The Nielsen paid-for tweet, reading “Am I getting the most value from my media buy? Learn what other questions you should ask in our webinar recording,” appeared on the “Homemade Porn” and “Daily Dick Pictures” profile pages, Adweek reports. The trade magazine says ads from other brands including Duane Reade, NBCUniversal, and Gatorade also showed up in feeds next to pornographic images and videos. The problem appears to be tied to a new ad format “Suggested by Twitter,” which only first rolled out in March.

Which suggests that this is indeed a bug and not a feature.

And there’s always the problem of defining porn beyond “I know it when I see it,” because, well, you probably don’t, and I can’t imagine how you’d automate Miller v. California.

Just for the record, I follow three individuals with porn, or at least porn-y backgrounds: one current performer, one retired, and one who possibly aspires to stardom. The retired one posts nothing questionable at all. Then again, I am not one to look down my nose at sex workers, who in some ways could be considered, um, manual labor.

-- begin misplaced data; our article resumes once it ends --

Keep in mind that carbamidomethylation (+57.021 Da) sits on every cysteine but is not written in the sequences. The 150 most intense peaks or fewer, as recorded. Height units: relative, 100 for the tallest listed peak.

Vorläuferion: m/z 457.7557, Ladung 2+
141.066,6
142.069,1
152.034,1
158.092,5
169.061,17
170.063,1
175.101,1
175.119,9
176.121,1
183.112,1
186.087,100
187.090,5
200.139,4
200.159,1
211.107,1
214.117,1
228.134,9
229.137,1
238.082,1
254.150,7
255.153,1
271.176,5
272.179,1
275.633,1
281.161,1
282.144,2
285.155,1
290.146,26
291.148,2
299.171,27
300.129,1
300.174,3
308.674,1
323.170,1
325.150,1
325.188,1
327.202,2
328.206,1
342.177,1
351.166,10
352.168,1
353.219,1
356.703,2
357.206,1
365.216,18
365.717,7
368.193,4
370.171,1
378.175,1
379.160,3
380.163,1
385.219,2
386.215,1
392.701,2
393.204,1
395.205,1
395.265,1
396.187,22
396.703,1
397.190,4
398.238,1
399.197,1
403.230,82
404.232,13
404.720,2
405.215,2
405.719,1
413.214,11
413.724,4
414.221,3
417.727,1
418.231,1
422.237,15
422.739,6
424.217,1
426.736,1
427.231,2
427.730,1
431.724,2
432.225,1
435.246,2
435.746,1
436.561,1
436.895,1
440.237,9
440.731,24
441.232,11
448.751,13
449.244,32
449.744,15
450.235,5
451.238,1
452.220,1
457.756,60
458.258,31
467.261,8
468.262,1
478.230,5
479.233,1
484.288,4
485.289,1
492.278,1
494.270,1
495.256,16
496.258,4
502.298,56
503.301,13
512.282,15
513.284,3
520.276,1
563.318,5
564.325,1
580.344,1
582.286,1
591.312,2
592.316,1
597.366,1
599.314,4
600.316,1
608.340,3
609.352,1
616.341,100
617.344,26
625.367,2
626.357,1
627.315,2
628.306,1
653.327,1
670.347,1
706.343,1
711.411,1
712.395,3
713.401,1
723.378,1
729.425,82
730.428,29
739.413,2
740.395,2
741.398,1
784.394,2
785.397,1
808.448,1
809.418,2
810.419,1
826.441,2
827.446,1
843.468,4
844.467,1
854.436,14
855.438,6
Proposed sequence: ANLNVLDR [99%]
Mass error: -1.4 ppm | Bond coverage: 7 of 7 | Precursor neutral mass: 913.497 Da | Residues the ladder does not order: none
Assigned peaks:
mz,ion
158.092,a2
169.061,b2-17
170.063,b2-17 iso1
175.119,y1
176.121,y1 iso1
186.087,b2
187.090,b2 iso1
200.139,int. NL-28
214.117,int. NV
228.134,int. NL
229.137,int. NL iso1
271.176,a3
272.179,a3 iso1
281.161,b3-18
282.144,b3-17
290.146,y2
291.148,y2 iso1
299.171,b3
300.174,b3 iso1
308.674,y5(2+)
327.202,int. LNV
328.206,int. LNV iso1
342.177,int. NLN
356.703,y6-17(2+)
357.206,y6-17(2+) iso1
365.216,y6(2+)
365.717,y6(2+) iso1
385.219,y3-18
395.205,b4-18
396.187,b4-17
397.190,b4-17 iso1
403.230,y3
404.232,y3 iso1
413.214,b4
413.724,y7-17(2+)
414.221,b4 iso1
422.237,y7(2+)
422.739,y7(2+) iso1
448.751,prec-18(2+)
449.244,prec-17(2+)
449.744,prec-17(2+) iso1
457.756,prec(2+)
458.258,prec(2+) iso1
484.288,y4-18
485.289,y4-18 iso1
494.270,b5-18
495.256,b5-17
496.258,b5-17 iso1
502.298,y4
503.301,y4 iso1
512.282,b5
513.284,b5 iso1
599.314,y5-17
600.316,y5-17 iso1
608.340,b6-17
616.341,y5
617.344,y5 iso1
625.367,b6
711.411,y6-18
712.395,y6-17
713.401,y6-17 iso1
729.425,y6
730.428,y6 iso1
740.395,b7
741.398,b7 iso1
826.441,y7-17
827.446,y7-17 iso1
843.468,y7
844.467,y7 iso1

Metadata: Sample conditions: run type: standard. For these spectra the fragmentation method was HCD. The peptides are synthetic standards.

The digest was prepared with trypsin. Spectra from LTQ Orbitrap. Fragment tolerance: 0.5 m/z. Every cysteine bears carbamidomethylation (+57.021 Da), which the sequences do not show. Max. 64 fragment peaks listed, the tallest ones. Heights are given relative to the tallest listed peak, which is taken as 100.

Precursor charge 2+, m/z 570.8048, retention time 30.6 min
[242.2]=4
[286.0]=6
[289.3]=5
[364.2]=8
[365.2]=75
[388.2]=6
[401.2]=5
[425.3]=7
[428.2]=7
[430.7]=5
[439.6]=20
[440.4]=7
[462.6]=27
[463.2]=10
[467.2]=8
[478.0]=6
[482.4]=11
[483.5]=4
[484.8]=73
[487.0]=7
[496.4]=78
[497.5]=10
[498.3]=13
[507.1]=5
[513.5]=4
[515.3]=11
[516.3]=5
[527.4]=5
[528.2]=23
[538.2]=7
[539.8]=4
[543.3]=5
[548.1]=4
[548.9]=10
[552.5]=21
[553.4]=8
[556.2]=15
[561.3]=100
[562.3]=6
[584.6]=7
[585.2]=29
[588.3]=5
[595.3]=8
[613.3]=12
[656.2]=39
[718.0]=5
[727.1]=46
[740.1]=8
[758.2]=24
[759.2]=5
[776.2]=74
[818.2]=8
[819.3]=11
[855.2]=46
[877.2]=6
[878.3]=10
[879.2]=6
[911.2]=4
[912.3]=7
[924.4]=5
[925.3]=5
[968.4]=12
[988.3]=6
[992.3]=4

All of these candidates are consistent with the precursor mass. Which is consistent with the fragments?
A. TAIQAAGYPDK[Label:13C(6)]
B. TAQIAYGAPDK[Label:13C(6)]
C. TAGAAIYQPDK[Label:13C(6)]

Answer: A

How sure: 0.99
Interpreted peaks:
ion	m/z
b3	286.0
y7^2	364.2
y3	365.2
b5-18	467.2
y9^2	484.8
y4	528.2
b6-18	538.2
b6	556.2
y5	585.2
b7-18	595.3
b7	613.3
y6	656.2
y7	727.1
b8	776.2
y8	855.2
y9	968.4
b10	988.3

I also follow a handful of naturists, most of whom post nothing untoward, though I’ve seen some, um, odd retweets pop into my timeline. (Last night presented a fairly unique experience: how do you compliment someone on her new dress when you’ve hardly ever seen her in any kind of dress at all?)

Twitter’s media policy is simultaneously clear and murky:

If you upload media that might be considered sensitive content such as nudity, violence, or medical procedures, you should consider applying the account setting “Mark my media as containing sensitive content.” We do not mediate content. All content should be marked appropriately as per our guidelines.